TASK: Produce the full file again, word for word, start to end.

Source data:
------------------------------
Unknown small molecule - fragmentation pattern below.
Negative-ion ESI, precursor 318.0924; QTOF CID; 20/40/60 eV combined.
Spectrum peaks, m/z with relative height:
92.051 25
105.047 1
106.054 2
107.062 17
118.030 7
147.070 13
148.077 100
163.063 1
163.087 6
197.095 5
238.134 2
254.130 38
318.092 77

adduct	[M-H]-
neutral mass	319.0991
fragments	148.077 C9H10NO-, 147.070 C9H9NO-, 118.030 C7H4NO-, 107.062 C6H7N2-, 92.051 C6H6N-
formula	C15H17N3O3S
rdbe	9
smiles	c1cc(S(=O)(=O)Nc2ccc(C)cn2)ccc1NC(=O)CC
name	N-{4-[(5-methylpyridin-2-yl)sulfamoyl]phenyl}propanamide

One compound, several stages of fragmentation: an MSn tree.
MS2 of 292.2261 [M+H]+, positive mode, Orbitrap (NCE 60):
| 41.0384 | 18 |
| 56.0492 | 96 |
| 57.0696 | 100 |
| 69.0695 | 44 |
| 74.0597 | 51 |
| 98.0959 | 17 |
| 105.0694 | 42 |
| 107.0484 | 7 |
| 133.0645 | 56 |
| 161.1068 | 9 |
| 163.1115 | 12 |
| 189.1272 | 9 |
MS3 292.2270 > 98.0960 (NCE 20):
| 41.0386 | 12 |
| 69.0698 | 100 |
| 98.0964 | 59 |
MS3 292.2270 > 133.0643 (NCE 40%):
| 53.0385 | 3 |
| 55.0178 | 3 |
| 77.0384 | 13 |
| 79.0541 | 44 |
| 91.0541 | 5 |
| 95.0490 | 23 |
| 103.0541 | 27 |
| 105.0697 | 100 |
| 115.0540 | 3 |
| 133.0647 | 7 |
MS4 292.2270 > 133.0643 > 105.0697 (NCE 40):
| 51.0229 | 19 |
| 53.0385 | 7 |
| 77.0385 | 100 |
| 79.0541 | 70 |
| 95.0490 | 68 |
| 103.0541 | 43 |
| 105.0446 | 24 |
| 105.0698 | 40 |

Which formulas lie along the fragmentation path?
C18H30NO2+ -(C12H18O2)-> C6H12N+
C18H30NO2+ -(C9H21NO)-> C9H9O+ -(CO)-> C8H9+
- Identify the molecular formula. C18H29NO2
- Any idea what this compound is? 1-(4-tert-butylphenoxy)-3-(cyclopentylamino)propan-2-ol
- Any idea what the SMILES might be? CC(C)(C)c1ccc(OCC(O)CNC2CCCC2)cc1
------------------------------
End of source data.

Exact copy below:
Unknown small molecule - fragmentation pattern below.
Negative-ion ESI, precursor 318.0924; QTOF CID; 20/40/60 eV combined.
Spectrum peaks, m/z with relative height:
92.051 25
105.047 1
106.054 2
107.062 17
118.030 7
147.070 13
148.077 100
163.063 1
163.087 6
197.095 5
238.134 2
254.130 38
318.092 77

adduct	[M-H]-
neutral mass	319.0991
fragments	148.077 C9H10NO-, 147.070 C9H9NO-, 118.030 C7H4NO-, 107.062 C6H7N2-, 92.051 C6H6N-
formula	C15H17N3O3S
rdbe	9
smiles	c1cc(S(=O)(=O)Nc2ccc(C)cn2)ccc1NC(=O)CC
name	N-{4-[(5-methylpyridin-2-yl)sulfamoyl]phenyl}propanamide

One compound, several stages of fragmentation: an MSn tree.
MS2 of 292.2261 [M+H]+, positive mode, Orbitrap (NCE 60):
| 41.0384 | 18 |
| 56.0492 | 96 |
| 57.0696 | 100 |
| 69.0695 | 44 |
| 74.0597 | 51 |
| 98.0959 | 17 |
| 105.0694 | 42 |
| 107.0484 | 7 |
| 133.0645 | 56 |
| 161.1068 | 9 |
| 163.1115 | 12 |
| 189.1272 | 9 |
MS3 292.2270 > 98.0960 (NCE 20):
| 41.0386 | 12 |
| 69.0698 | 100 |
| 98.0964 | 59 |
MS3 292.2270 > 133.0643 (NCE 40%):
| 53.0385 | 3 |
| 55.0178 | 3 |
| 77.0384 | 13 |
| 79.0541 | 44 |
| 91.0541 | 5 |
| 95.0490 | 23 |
| 103.0541 | 27 |
| 105.0697 | 100 |
| 115.0540 | 3 |
| 133.0647 | 7 |
MS4 292.2270 > 133.0643 > 105.0697 (NCE 40):
| 51.0229 | 19 |
| 53.0385 | 7 |
| 77.0385 | 100 |
| 79.0541 | 70 |
| 95.0490 | 68 |
| 103.0541 | 43 |
| 105.0446 | 24 |
| 105.0698 | 40 |

Which formulas lie along the fragmentation path?
C18H30NO2+ -(C12H18O2)-> C6H12N+
C18H30NO2+ -(C9H21NO)-> C9H9O+ -(CO)-> C8H9+
- Identify the molecular formula. C18H29NO2
- Any idea what this compound is? 1-(4-tert-butylphenoxy)-3-(cyclopentylamino)propan-2-ol
- Any idea what the SMILES might be? CC(C)(C)c1ccc(OCC(O)CNC2CCCC2)cc1